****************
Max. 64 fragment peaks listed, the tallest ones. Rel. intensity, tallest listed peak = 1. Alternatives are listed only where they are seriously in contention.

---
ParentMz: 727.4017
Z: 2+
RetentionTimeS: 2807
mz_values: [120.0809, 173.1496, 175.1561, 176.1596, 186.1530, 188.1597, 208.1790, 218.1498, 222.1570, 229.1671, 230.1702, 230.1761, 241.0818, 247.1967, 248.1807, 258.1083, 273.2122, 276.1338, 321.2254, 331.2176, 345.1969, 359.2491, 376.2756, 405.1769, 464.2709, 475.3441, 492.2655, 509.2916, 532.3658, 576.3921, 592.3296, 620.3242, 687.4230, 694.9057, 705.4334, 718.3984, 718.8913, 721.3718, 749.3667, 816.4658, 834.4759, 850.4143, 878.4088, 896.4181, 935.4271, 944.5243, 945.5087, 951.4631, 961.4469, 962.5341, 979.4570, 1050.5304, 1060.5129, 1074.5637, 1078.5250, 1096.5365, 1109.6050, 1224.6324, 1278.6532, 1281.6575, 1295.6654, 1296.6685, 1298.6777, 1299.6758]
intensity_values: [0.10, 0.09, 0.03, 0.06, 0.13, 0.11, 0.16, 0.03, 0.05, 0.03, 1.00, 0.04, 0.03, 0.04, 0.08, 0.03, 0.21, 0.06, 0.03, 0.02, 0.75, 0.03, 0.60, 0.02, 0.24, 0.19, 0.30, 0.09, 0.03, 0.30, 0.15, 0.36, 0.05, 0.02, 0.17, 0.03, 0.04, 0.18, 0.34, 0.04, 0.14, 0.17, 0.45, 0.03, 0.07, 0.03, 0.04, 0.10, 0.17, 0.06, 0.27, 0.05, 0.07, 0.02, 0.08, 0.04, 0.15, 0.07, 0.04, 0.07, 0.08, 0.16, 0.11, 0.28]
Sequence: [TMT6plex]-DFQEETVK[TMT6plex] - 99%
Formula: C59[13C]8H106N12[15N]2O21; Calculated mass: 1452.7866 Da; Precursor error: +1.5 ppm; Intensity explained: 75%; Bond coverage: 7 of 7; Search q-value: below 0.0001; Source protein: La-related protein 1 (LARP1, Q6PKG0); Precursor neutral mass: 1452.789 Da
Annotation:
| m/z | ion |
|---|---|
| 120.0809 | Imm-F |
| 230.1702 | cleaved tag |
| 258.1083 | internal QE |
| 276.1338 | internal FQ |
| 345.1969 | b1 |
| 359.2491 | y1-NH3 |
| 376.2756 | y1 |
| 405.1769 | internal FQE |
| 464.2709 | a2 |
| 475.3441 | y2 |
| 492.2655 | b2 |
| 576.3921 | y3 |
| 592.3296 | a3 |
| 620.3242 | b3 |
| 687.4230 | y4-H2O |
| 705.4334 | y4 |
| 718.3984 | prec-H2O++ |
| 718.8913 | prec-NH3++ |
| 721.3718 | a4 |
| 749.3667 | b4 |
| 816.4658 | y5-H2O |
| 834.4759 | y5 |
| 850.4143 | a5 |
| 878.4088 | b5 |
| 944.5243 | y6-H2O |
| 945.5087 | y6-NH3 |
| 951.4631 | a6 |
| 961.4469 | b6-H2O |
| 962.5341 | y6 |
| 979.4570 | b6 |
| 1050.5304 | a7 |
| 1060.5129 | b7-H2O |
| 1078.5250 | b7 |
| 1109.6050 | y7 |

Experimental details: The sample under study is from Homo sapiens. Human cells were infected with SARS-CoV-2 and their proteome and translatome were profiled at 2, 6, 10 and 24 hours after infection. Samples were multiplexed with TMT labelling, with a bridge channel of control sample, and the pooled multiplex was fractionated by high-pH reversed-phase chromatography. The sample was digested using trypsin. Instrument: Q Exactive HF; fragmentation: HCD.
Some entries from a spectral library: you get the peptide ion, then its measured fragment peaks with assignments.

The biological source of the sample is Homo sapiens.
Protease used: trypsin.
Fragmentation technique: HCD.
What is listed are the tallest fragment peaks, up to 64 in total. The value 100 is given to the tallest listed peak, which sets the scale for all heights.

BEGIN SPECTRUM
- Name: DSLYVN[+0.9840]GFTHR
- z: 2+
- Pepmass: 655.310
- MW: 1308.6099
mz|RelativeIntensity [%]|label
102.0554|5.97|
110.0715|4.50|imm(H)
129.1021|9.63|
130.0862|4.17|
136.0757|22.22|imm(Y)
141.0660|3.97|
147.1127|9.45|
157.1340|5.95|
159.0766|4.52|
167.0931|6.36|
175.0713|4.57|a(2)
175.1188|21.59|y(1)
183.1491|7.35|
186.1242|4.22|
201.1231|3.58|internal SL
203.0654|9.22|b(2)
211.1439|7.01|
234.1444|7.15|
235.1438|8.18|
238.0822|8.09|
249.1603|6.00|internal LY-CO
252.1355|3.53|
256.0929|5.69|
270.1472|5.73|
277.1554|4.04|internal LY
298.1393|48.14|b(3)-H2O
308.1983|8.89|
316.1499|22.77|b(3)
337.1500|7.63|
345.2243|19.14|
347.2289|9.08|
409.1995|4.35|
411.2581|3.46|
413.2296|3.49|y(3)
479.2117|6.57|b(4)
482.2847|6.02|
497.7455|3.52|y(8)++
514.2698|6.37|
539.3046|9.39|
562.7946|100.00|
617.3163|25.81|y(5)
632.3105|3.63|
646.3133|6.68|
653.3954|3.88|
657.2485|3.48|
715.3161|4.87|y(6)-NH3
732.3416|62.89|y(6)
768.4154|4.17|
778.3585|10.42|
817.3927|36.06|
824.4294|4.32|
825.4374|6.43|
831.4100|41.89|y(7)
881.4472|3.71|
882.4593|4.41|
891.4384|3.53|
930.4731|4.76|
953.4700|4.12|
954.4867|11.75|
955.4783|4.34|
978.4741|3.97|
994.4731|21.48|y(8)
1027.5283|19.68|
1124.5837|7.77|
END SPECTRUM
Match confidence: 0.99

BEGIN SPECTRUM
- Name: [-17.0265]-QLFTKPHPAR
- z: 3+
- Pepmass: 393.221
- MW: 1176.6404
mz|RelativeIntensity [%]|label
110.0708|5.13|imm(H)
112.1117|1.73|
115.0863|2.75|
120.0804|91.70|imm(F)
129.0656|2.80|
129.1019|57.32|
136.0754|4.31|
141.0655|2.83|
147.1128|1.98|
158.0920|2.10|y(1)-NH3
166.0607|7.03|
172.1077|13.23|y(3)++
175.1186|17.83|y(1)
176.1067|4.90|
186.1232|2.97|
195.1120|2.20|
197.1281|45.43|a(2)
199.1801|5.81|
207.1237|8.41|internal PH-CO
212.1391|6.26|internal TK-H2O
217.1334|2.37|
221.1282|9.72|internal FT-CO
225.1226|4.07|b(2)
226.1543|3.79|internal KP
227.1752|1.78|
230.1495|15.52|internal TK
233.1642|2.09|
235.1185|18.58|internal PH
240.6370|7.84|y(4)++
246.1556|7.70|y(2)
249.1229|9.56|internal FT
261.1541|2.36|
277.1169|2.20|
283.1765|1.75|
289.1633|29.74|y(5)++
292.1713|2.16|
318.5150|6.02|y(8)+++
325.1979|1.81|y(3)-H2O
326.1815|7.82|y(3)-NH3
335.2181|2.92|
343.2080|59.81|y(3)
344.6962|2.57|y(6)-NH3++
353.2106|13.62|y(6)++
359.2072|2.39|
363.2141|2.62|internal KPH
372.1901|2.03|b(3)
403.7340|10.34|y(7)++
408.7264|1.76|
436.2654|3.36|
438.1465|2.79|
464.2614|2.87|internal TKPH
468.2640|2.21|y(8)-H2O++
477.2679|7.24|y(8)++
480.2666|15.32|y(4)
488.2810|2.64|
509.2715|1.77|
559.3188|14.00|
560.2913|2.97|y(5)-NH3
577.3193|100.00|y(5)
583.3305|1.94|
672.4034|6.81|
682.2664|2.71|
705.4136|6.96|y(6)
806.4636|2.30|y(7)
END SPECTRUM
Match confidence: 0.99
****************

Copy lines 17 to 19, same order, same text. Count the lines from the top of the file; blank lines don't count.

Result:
| 345.1969 | b1 |
| 359.2491 | y1-NH3 |
| 376.2756 | y1 |